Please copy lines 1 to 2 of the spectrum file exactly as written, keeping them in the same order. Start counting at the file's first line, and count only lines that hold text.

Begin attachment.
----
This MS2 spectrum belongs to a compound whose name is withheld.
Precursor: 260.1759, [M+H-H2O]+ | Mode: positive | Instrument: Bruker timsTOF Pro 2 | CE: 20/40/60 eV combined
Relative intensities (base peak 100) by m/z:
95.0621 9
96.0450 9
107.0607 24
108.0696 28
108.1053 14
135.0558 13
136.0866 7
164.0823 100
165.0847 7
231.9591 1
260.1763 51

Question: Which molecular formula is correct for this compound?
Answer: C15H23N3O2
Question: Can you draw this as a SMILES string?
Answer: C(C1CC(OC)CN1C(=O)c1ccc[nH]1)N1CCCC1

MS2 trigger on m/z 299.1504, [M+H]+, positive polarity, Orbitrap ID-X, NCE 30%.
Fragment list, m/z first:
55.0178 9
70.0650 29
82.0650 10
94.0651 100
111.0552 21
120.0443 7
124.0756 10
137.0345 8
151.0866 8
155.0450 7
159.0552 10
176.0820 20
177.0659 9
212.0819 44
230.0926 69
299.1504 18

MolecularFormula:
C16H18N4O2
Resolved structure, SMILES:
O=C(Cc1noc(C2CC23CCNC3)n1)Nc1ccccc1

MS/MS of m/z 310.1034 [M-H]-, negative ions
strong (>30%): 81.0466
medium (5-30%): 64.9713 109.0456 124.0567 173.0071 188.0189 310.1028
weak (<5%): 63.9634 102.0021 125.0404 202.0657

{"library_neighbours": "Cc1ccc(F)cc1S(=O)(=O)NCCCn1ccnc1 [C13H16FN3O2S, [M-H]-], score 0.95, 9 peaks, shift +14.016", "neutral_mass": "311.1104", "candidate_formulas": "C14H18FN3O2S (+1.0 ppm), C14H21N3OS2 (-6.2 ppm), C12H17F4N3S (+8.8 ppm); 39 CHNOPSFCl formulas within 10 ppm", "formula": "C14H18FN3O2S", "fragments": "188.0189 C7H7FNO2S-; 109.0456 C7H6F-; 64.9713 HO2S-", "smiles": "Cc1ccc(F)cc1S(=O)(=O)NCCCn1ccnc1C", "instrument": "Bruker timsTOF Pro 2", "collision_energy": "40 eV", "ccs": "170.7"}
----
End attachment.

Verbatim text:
This MS2 spectrum belongs to a compound whose name is withheld.
Precursor: 260.1759, [M+H-H2O]+ | Mode: positive | Instrument: Bruker timsTOF Pro 2 | CE: 20/40/60 eV combined